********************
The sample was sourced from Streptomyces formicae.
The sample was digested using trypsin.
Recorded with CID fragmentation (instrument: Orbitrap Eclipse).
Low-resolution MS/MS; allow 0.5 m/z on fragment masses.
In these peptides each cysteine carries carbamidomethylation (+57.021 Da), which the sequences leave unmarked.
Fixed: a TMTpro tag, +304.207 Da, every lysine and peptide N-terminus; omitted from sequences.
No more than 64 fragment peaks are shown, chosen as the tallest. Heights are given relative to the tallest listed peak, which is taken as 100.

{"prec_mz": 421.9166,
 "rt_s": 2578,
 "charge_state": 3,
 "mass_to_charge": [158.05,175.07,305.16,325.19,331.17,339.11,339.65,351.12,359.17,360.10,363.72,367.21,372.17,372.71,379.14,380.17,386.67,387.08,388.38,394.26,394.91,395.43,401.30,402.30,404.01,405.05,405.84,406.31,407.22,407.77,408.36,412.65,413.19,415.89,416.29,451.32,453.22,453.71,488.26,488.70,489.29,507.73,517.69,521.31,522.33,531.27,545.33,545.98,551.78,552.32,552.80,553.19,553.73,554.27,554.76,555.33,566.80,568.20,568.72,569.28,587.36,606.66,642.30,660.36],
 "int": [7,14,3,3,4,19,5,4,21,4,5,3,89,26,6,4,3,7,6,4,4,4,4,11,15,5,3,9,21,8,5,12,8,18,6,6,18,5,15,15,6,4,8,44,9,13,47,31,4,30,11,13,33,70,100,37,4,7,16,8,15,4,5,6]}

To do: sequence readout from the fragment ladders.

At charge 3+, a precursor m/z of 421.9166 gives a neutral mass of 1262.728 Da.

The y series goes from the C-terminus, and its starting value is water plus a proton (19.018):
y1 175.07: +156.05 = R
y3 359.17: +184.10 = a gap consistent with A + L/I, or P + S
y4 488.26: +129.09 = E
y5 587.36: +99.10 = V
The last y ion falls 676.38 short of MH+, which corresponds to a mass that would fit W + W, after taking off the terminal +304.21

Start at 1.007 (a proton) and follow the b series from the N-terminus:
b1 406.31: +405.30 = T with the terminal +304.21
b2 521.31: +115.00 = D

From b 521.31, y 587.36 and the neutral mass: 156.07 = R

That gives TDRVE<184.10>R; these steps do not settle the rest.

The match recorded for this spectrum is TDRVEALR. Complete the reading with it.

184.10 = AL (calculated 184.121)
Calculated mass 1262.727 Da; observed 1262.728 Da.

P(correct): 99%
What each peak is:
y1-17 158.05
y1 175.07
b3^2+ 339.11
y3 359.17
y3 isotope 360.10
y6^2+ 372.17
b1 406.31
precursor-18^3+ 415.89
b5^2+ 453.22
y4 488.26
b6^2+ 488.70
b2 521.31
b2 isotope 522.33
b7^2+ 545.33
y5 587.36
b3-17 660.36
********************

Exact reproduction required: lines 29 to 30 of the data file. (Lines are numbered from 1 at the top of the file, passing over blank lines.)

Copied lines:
P(correct): 99%
What each peak is: